The Collections Framework was first added in Java
1.2. It includes the original Vector,
classes from Java 1.0 and also adds several important classes designed
to make handling of "collections" of objects much easier.
We referred to these collections in Chapter
1: Supplements as object containers (not to be confused
with graphic components containers in Chapters 6 and 7). We do not
have space to devote to a full discussion of all the interfaces
and classes in the Collections Framework, but we do describe some
of the basic functionality. To quote from the online documentation
The collections framework is a unified architecture for representing
and manipulating collections, allowing them to be manipulated
independently of the details of their representation. It reduces
programming effort while increasing performance. It allows for
interoperability among unrelated APIs, reduces effort in designing
and learning new APIs, and fosters software reuse.
How does it do all that? Some of the increased performance
of the Collections Framework comes about because of the use of non-synchronized
versions of some of the original object container classes. For example,
we've already seen the non-synchronized HashMap
class that generally replaces the original Hashtable
class when thread safety is not an issue. There is also a non-synchronized
replacement for Vector
In addition, the Collections Framework includes optimized
high-performance implementations of several useful and important
algorithms and data structures - sorting algorithms for instance.
Since these are provided by the framework, you don't have to write
The Collections Framework adds interfaces for several
new container types. The root interface is Collection,
which represents a group of objects. There are three main sub-interfaces
- Set, List,
is a collection that has no duplicate elements. The order of appearance
of elements in the Set is unspecified and may change.
is an ordered collection such that each element in the list has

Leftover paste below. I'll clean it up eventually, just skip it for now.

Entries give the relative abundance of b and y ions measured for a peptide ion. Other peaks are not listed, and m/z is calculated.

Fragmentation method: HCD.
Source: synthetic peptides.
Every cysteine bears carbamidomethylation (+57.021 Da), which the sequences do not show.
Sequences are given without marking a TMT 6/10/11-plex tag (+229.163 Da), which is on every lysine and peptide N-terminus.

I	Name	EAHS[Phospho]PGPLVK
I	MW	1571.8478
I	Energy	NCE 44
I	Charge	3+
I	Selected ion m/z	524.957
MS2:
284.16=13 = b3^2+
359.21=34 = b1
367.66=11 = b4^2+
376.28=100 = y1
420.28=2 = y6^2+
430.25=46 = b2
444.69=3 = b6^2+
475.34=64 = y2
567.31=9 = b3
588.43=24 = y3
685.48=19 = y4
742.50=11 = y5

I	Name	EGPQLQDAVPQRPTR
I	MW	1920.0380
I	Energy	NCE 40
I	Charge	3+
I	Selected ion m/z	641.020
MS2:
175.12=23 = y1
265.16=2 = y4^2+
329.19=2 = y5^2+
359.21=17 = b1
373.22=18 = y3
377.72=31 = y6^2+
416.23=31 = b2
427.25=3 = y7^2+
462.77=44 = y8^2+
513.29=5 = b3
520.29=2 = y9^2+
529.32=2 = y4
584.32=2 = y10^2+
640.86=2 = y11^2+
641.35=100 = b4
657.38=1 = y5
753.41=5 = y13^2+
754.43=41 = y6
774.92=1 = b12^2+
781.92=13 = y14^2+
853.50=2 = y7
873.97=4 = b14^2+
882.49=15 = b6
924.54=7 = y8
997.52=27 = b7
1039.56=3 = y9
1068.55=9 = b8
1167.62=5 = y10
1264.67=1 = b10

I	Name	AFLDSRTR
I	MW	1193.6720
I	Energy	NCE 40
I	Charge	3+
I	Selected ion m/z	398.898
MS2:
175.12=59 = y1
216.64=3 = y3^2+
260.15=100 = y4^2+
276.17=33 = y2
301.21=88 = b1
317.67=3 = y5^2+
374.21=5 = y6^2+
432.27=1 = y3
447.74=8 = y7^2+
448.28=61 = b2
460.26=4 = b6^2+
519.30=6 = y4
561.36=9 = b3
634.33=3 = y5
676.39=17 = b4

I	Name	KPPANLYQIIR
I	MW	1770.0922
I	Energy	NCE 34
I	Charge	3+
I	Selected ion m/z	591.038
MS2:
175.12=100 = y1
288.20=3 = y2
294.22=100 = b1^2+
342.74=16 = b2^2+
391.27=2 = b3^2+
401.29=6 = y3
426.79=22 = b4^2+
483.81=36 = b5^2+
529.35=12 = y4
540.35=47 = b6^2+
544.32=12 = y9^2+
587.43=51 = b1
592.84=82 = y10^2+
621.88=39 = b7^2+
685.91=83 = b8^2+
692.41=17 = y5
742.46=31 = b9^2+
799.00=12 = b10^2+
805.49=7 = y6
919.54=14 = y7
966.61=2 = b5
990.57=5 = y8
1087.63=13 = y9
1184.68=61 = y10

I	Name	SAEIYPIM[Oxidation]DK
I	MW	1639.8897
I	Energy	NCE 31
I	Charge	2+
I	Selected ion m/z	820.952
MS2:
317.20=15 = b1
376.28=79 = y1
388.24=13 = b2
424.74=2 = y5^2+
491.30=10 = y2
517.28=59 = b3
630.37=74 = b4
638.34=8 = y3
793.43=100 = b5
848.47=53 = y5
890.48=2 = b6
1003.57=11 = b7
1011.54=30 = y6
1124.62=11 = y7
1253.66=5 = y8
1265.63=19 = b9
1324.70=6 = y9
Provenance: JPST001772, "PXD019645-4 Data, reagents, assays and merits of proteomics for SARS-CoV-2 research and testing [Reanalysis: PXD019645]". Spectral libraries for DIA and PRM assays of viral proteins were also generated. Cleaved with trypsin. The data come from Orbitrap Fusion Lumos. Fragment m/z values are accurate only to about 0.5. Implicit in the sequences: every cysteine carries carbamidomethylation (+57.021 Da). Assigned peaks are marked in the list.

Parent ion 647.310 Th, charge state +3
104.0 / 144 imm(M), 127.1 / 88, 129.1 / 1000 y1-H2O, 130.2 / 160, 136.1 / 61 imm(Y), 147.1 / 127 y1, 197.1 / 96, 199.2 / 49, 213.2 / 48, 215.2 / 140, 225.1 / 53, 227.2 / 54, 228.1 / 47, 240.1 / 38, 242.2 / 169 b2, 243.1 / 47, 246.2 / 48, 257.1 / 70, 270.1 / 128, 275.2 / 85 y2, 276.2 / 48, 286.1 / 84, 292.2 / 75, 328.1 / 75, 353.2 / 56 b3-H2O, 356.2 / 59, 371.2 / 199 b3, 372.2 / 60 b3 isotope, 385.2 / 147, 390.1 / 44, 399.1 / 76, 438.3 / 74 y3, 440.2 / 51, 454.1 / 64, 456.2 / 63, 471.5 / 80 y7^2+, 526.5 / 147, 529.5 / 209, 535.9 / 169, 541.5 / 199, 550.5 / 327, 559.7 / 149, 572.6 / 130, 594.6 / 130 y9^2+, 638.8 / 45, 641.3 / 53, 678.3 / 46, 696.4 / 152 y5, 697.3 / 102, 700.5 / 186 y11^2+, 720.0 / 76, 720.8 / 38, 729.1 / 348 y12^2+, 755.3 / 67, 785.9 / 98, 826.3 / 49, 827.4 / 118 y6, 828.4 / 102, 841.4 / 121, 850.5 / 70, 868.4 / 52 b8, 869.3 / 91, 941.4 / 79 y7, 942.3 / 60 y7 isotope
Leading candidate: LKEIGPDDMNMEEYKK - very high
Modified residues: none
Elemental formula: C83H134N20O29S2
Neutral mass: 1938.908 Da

a distinct place in the list. An element in a list can be retrieved
by its integer index, somewhat like an array. Most Lists permit
is a Set
stored in such a way that when you iterate through the SortedSet
with an Iterator
(see next section), the elements are returned in ascending "order."
These are interfaces, not concrete classes. The Collections
Framework has several concrete implementations. For example, Stack,
all implement List.
A concrete SortedSet
and a concrete Set
There are several other concrete implementations as well for specialized
purposes. We illustrate only a few of these in this book.
There are two other base interfaces in the Collections
Framework - Map
All maps use key/value pairs, as in the Hashtable
seen above. Other concrete implementations of Map
are the Properties
classes seen earlier. A concrete version
is the TreeMap.
J2SE 5.0 adds the Queue
interface to the Collections Framework, and the LinkedList
class has been retrofitted to implement Queue.
That means you can use a LinkedList
as a plain List
or as a Queue.
Queues are useful for when you need first-in, first-out behavior,
though some queues provide different orderings.
All Collections support add()
methods to insert and remove elements. The Queue
interface adds the preferred offer()
methods. They are functionally equivalent to add()
except for their behavior in exceptional situations. While add()
fails by throwing an unchecked exception if the queue is full, offer()
fails with an exception if the queue is empty while poll()
References & Web Resources
Latest update: Nov. 18, 2004